i The HHS Interagency Work Group, which represents 18 HHS agencies and offices, was formed to provide advice and support to AHRQ and the National Reports team.
ii Data on all NHQR measures are available in the Data Tables appendix.

Health Care Quality Is Suboptimal and Continues To Improve at a Slow Pace

For the past 6 years, the NHQR has summarized the state of health care quality. This undertaking is difficult, as no single national health care quality survey collects a standard set of data elements from the same defined population for the same period each year. Rather, data are available from a wide range of sources that focus on different populations and data years.

Despite these limitations, we find that health care quality in America is suboptimal. Receipt of needed health care varies widely. While patients hospitalized with a heart attack receive 95% of recommended services, only 15% of patients on dialysis are registered on a kidney transplant waiting list. Across the core report measures tracked in the NHQR, the median level of receipt of needed care was 59%. We can and should do better.

To track the progress of health care quality in this country, the NHQR presents an annual rate of change in quality, which represents how quickly the quality of services delivered by the health care system is improving or declining based on the report's core measures. Another way to describe this is the speed of improvement or decline in the quality of the U.S. health care system. Based on these core report measures, quality of care continues to improve at a slow pace.


Figure H.1 Median annual rate of change overall and by measure category from baseline to most recent data year

Figure H.1. Median annual rate of change overall and by measure category from baseline to most recent data year. Bar chart. Annual percent change in quality, Core Measures (n=45), 1.8, All Measures (n=190), 1.4, Acute treatment (n=74), 2.5, Chronic Management (n=55), 1.3, Prevention (n=45), 1.1.

Note: Go to Chapter 1, Introduction and Methods, for discussion of year intervals used for analysis. Ns indicate number of measures included in each group.

  • The median annual rate of change for the 39 core measures was 1.8% over the measurement period (Figure H.1). Although this rate of change is modest, 87% of the core measures (39 out of 45) showed at least some improvement.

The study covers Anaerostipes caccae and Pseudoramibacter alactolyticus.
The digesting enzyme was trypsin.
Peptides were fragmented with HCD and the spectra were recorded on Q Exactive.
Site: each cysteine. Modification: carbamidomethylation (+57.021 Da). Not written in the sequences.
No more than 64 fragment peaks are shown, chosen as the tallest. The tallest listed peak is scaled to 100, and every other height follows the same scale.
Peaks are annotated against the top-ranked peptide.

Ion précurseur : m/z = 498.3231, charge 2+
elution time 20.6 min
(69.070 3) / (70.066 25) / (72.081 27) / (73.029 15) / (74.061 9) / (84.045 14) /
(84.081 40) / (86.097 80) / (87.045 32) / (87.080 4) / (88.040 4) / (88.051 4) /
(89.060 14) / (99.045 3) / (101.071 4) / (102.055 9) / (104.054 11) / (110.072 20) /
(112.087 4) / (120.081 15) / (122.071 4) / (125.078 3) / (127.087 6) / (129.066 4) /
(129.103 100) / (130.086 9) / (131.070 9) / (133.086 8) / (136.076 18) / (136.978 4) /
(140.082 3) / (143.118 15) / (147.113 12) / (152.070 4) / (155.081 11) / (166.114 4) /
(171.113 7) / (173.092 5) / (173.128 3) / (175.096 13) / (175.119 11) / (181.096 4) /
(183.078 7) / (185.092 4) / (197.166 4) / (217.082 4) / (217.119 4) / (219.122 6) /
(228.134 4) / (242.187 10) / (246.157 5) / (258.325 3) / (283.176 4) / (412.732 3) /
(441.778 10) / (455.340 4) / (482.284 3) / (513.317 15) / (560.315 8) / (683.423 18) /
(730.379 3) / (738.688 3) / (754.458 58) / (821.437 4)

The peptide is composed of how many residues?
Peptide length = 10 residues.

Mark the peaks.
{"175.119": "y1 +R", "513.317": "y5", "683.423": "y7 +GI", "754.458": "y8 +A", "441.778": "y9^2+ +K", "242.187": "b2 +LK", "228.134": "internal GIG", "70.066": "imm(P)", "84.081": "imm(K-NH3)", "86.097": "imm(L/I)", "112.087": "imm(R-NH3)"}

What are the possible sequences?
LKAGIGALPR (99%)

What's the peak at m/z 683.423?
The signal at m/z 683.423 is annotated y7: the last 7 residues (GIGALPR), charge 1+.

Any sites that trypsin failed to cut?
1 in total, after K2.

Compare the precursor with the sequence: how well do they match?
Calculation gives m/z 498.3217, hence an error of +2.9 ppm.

• The median annual rate of change for all measures was 1.4%. Of these 190 measures, 132 showed at least some improvement (69%).
  • The three measure categories, prevention, acute treatment, and chronic management, reflect different types of care that patients often need. The highest rate of improvement was in measures related to treatment. In this area, 66% of the measures showed some improvement.
  • The median annual rates of change for the management and prevention areas were similar to the overall rate of change. Although these categories had lower rates than the treatment category, 62% of management measures (34/55) and 82% of prevention measures (37/45) showed improvement.

Overall, despite promising improvement in select areas, the health care system is not achieving the more substantial strides needed to close the gap or "quality chasm" that persists. Despite efforts to transform the U.S. health care system to focus on effective preventive and chronic illness care, it continues to perform better when delivering diagnostic, therapeutic, or rehabilitative care in response to acute medical problems. This system achieves higher performance on measures related to acute treatment, such as that for heart attacks, as opposed to prevention and anticipatory management of chronic illnesses, such as cancer screening and diabetes management.